Try 1 month for 99¢

ALBERTON – The two freckle-faced cousins found bliss in this less-than-a-square-mile town, trolling its backcountry for adventure and traveling no farther than the downtown cafe for family and friendship.

Daniel Hanson and Kent Fisher were first cousins, roommates and best friends, and they were riding side-by-side in Hanson’s Subaru station wagon on the evening of Aug. 4, 2008, returning home from a barbecue, when a drunken driver appeared out of the blackness and smashed head-on into the men.

“I will always remember them, side-by-side, pilot and copilot, inside that maroon-colored Subaru traveling around Montana,” wrote Dan’s father, Mark Hanson, in a victim impact statement to a Missoula judge. “Who could have ever foreseen they would both come to harm, in that very car, by a reckless drunk driver in such a heinous way?”

Daniel Hanson, 25, was killed instantly, while Fisher, 20, hung on for more than a week before he died at a Seattle hospital, just two days after his cousin’s funeral. They were both the grandsons of Alberton Mayor Joe Hanson, and their deaths devastated the tiny town of 420 people.

“These are town boys. More so even than the average town boy because so many people know them,” said Keren Wales, the owner of Montana Valley Bookstore, a social hub of downtown Alberton.

“Joe is our mayor and these are his grandsons,” she continued. “They help him all the time at the junkyard and baling hay. We’re crushed in the heart for what happened, and we’re crushed for Joe. In a town of 400 people, we become very close-knit. And to have it be a drunk driver going the wrong way on the freeway. It just exasperates.”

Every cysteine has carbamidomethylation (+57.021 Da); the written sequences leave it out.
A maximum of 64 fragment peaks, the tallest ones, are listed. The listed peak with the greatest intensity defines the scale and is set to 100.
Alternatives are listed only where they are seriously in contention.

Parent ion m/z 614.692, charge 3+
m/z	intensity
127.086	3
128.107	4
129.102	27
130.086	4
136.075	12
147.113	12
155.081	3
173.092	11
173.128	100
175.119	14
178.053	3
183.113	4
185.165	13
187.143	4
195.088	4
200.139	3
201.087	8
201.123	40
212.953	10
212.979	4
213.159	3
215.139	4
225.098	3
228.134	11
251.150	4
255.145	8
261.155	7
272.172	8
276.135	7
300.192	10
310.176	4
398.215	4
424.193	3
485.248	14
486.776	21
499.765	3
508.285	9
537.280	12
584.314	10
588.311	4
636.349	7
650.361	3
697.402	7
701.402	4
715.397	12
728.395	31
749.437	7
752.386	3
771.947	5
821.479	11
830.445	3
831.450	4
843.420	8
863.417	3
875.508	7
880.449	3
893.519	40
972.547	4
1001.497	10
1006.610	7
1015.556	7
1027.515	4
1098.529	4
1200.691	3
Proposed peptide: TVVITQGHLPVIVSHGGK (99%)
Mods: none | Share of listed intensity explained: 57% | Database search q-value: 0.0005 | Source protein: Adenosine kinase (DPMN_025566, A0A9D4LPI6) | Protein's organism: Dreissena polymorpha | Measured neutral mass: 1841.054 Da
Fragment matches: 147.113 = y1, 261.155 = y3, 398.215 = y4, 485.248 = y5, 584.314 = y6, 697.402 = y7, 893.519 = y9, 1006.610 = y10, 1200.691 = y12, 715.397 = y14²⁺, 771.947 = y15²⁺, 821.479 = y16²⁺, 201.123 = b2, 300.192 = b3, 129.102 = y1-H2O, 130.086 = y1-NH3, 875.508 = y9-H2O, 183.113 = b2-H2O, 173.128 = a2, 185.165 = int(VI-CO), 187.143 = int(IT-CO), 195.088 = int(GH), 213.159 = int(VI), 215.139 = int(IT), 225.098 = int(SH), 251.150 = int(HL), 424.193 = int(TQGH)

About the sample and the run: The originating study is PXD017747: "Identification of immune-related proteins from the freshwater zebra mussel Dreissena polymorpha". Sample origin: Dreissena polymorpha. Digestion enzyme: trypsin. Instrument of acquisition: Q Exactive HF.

It’s been more than 18 months since the accident and the town is still reeling. Its residents found little solace in the lengthy prison sentence of the offending driver, and even less comfort in the knowledge that similar tragedies occur almost daily in every corner of the state.

“It’s tough,” says Mayor Hanson. “It’s really tough. But we all have to assume responsibility. We condemn him on the one hand, but at some point we have to address Montana’s culture of alcoholism.”

Montana consistently ranks first in the nation for the number of alcohol-related fatal wrecks per miles driven, and last year drunken drivers were responsible for 40 percent of Montana’s highway fatalities, according to figures from the state Highway Patrol’s records management department. As of last week, alcohol-related fatalities already comprised 25 percent of the total number of highway fatalities in 2010, just as they did last year at this time.

In the last five years, 34 Montanans have been convicted of the felony charge of vehicular homicide while under the influence, according to records maintained by the Department of Corrections.

One of those felons is Lonnie Ray Hylton, a decorated Air Force veteran from Great Falls. Hylton had been in an alcoholic blackout for days when he climbed behind the wheel of his Dodge pickup truck 18 months ago and drove onto Interstate 90 heading the wrong way.

With a blood-alcohol content of 0.32, four times the legal limit, and with his headlights shut off, Hylton hurtled through the gloaming and ran several motorists off the road, injuring a woman.

As the dusk grew deeper and deeper, Hylton continued on his path for four miles before he collided with the oncoming Subaru near Airway Boulevard, killing the two cousins from Alberton.

Hylton, who had no criminal record before the crash, was convicted of two counts of vehicular homicide while under the influence and three counts of criminal endangerment. At sentencing, he said he didn’t remember the deadly crash, nor did he recall anything from the two days before.

Missoula District Judge Ed McLean sent the man to prison for 60 years, with 30 years suspended, and ordered him to pay restitution to the victims’ families.